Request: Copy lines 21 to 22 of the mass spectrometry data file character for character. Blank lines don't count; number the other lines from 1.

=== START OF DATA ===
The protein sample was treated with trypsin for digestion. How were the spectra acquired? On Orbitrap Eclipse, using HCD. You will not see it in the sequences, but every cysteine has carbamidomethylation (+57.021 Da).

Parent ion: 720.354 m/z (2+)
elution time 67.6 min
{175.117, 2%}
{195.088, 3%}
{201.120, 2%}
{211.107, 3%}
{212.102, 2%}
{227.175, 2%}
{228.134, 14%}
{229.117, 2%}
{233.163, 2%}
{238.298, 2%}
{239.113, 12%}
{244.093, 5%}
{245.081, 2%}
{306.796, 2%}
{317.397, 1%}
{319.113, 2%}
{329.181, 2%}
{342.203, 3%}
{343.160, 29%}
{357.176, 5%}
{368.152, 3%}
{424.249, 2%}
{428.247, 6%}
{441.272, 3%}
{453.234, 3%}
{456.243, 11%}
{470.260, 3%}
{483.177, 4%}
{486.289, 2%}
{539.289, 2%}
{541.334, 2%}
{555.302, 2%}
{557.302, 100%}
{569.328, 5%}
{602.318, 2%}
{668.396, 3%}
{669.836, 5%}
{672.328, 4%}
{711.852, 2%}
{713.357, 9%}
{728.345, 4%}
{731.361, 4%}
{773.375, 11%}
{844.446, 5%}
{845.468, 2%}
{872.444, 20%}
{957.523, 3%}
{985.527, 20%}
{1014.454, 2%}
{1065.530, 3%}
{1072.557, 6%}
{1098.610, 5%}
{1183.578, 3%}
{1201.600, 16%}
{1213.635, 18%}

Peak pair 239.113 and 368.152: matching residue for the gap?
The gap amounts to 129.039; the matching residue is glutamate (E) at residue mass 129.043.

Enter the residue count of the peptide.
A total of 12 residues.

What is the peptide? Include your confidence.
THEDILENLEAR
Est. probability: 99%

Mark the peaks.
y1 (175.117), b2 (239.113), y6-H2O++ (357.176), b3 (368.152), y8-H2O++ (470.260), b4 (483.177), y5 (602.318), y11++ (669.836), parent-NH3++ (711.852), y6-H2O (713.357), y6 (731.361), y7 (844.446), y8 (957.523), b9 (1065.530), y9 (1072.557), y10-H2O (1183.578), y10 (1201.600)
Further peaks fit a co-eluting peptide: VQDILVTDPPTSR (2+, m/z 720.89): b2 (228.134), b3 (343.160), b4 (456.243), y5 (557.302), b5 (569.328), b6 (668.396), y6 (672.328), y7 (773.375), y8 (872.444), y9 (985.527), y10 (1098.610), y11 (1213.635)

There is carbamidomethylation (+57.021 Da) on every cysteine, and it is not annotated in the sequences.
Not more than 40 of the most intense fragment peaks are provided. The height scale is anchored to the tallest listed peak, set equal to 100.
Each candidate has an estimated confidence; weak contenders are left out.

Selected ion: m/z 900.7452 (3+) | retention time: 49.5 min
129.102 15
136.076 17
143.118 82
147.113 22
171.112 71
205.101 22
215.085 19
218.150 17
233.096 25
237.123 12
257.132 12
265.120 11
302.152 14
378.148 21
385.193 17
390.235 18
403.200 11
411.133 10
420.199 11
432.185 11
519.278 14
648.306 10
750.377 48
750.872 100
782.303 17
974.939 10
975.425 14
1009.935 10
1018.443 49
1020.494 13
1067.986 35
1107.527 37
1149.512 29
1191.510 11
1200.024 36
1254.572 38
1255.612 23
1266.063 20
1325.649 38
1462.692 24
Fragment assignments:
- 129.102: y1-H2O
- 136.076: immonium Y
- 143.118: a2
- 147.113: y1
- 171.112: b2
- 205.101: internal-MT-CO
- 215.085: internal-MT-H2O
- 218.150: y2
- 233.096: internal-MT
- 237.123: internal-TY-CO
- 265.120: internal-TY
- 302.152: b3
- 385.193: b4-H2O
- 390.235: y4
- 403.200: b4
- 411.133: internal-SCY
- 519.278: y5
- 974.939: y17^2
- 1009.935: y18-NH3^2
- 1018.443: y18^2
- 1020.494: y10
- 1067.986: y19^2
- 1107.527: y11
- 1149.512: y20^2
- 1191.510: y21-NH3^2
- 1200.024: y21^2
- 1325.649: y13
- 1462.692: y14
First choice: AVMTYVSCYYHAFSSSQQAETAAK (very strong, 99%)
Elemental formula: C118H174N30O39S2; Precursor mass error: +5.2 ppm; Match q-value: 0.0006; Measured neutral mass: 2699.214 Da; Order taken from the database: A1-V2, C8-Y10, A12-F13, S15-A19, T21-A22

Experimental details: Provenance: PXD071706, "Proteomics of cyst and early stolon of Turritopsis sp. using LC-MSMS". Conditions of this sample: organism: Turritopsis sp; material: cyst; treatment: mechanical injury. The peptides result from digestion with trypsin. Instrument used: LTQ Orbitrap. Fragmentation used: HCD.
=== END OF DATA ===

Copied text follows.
{342.203, 3%}
{343.160, 29%}